Superman got his white privilege check in his own book. When Keith Roberts was around we saw parts of Superman book deal with him more than Superman fighting evil.

    Aquaman had an entire issue of him hanging out with a black kid who had cancer.

    Batman had an issue that had him CRYING over orphan kids. It also features one of the EARLY Todd Macfarlane Batman covers.

    Steel & Supergirl argued an entire issue over the right of a white supremacist speaking at a college. Peter David run.

    John's JSA had an issue where Jakeem Thunder & Hourman spent time with their fathers.

    Luke Cage's final issue was him telling Danielle a story.

    I can give you TONS of examples of books where no one fight evil and nobody got upset about it. It happens.




    3. Marvel writers use them as their personal mouth pieces instead of telling good stories.
    Please name the book and issue numbers that this happens.

  13. #13
    Spectacular Member VGCinema's Avatar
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    Heroes fighting villains alone isn't enough. I wouldn't read superhero comics if that is all it was every single issue. But I love them because of the people that they are or who they want to be and how the characters react to each other within the same world. Crime fighting is the dessert, but everything else is the meal if that makes sense.

  14. #14
    Mighty Member Dragonick's Avatar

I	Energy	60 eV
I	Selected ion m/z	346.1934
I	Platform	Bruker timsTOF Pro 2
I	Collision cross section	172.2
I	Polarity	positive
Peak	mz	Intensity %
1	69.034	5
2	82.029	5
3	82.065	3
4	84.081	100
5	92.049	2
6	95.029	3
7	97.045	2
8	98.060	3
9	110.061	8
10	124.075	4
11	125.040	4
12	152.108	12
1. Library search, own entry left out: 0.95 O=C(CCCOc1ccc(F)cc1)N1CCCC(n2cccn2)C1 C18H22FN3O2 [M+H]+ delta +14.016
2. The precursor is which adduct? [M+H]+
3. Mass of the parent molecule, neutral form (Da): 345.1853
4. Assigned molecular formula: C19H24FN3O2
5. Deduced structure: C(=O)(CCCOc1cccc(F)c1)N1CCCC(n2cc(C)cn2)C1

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    Tragic backstories are so commonplace in fiction these days they've become boring. I find it much more interesting and refreshing that many of Marvel's young heroes are motivated by the urge to do good, help others, and make the world a better place. The majority of firemen didn't choose their job because when they were kids their house burned down, they do it because they want to help others. The fact that they're heroes not because the world wronged them, but because they want to right the world's wrongs is what makes them heroic.

    Quote Originally Posted by Digifiend View Post
    No tragic backstories? What about Ironheart? Father, stepfather and best friend all dead. And Sam Alexander, the former Nova whose father went to space and never came back. Amadeus Cho is an orphan. Nadia came to America only to find her father, who doesn't know she exists, had died - and her real mother has been dead since she was a baby. She's lucky that Hank Pym had remarried - she was adopted by Janet. But she's in for another gut-punch when she finds out that Hank actually fused with Ultron, and thus isn't dead after all, but is a villain.
    Also this, does it not count unless they all have tragic backstories or did some people just not know some of these backstories?

  15. #15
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    Needing a tragic backstory to be interesting is a crutch.

    You can still have a lot of interpersonal and internal conflict with certain defining moments or from your background or from your powers.

    Many younger heroes do have a personal tragedy, but many would agree that the most successful of these is Kamala khan who has no tragedy.